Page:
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Breast cancer

Breast cancer is an uncontrolled growth of breast cells. Normally, the cells in our bodies replace themselves through an orderly process of cell growth: healthy new cells take over as old ones die out. But over time, some abnormal changes might occur in cells resulting uncontrolled growth. The changed cells gain the ability to keep dividing without control or order, producing more cells just like it and forming a tumor.

Breast cancer refers to cancers originating from breast tissue, most commonly from the inner lining of milk ducts or the lobules that supply the ducts with milk. Treatment includes surgery, drugs (hormonal therapy and chemotherapy), and radiation.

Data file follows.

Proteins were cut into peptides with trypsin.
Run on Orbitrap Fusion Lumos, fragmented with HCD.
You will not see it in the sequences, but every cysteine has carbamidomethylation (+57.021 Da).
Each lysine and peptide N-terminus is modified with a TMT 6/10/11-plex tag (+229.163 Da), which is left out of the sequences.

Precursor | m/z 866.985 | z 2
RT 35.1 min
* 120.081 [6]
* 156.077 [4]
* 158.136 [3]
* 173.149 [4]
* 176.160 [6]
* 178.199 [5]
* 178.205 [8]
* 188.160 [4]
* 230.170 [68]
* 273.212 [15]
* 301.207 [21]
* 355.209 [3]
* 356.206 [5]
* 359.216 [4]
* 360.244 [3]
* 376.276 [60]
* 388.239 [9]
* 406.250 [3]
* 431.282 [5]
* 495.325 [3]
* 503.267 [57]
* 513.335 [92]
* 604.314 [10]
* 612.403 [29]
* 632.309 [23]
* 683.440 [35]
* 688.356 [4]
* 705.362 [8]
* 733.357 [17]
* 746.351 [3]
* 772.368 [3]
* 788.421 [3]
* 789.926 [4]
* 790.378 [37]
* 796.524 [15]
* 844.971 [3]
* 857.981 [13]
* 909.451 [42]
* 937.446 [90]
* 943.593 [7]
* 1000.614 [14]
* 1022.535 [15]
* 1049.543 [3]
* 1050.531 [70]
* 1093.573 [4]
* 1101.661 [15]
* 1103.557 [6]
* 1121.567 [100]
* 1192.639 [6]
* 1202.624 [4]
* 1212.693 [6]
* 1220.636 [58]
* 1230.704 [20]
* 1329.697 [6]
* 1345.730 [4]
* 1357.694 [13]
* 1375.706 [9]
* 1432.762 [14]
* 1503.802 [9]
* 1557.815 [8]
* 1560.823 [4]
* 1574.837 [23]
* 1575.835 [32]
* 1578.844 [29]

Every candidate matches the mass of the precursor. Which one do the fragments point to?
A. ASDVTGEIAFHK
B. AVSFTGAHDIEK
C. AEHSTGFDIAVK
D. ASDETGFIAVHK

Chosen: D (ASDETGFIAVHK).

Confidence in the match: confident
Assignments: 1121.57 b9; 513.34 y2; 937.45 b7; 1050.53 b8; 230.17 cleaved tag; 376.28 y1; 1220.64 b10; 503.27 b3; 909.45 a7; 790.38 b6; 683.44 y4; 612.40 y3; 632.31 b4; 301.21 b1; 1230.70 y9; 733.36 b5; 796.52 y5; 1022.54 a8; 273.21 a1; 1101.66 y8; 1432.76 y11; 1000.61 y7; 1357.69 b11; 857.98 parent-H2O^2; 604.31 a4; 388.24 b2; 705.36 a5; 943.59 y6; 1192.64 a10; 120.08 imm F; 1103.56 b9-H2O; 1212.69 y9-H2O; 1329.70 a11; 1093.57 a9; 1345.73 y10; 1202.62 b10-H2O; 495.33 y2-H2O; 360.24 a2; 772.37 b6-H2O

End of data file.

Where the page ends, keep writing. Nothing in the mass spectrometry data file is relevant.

Worldwide, breast cancer comprises 10.4% of all cancer incidence among women, making it the second most common type of non-skin cancer (after lung cancer) and the fifth most common cause of cancer death. In 2004, breast cancer caused 519,000 deaths worldwide (7% of cancer deaths; almost 1% of all deaths). Breast cancer is about 100 times more common in women than in men, but survival rates are equal in both sexes.

For self examination techniques and other queries, you should see your physician.